2. Telephone advice: see http://www.landlordzone.co.uk/forums/showthread.php?t=34638.
      3. For paid advice about conveyancing/leaseholds/L&T, contact me* and become a private client.
      4. *- Contact info: click on my name (blue-highlight link).

      Comment


        #4
        60 years as a tenant in the same house is pretty impressive. I think he deserves a telegram from the Queen. Or at least a bloody big cake.
        'Pause you who read this, and think for a moment of the long chain of iron or gold, of thorns or flowers, that would never have bound you, but for the formation fo the first link on one memorable day'. Charles Dickens, Great Expectations

        Comment


          #5
          After 60 yrs., it certainly needs rewiring- even if everything else is OK (which it probably isn't).
          JEFFREY SHAW, solicitor [and Topic Expert], Nether Edge Law*
          1. Public advice is believed accurate, but I accept no legal responsibility except to direct-paying private clients.
          2. Telephone advice: see http://www.landlordzone.co.uk/forums/showthread.php?t=34638.
          3. For paid advice about conveyancing/leaseholds/L&T, contact me* and become a private client.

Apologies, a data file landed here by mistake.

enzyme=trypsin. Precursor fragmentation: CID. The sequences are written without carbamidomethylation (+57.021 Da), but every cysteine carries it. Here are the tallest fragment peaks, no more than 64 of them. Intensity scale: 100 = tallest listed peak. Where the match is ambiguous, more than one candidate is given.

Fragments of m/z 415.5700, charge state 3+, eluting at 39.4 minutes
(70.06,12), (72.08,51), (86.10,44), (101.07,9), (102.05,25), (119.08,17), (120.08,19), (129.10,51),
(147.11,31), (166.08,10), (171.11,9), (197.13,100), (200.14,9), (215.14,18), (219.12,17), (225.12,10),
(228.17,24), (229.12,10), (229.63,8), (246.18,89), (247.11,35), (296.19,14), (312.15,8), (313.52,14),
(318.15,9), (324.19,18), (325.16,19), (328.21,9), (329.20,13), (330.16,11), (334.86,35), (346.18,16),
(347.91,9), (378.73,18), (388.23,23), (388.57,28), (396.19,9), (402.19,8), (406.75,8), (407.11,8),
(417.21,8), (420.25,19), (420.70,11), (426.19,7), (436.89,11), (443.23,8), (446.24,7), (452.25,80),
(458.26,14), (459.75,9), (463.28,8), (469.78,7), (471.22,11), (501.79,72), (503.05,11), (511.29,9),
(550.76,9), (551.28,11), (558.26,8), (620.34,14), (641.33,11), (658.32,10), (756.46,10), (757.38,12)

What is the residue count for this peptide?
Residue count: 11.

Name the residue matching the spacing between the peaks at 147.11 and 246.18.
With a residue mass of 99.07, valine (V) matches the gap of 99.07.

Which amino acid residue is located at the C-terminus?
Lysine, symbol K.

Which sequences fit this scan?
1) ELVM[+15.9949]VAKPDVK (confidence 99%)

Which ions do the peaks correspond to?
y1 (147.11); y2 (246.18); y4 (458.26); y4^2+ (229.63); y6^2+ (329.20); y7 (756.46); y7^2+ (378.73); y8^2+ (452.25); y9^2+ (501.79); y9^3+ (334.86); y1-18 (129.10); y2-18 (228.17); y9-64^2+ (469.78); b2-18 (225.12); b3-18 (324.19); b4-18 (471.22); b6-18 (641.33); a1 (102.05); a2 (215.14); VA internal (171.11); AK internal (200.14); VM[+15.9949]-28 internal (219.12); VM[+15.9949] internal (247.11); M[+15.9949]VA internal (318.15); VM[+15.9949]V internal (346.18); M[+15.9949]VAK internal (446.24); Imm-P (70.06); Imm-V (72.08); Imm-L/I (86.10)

4. *- Contact info: click on my name (blue-highlight link).

          Comment


            #6
            Originally posted by jeffrey View Post
            After 60 yrs., it certainly needs rewiring- even if everything else is OK (which it probably isn't).
            Apparently 1940's Bake-a-lite fittings are collectors items. Might be worth a bit.
            'Pause you who read this, and think for a moment of the long chain of iron or gold, of thorns or flowers, that would never have bound you, but for the formation fo the first link on one memorable day'. Charles Dickens, Great Expectations

            Comment


              #7
              If it hasn't been rewired then the lights will certainly be baked.
              The advice I give should not be construed as a definitive answer, and is without prejudice or liability. You are advised to consult a specialist solicitor or other person of equal legal standing.

              Comment


                #8
                Thanks for all that, guys!
                We don't want T to leave as my father promised my grandmother before she died that he could stay there as long as he wanted to. I'm just trying to get the arrangement formalised and encountering some complications. And objections from other members of the family who seem to think it'll be more trouble than it's worth to do this, but I'm keen to do it properly and legally.
                I vaguely remember some wiring work being done about fifteen or twenty years ago but nobody is sure what was involved.
                I guess my only option is to bite the bullet and try to persuade the others to pay for someone who knows their stuff to sort this mess out.
                Thanks again.

                Comment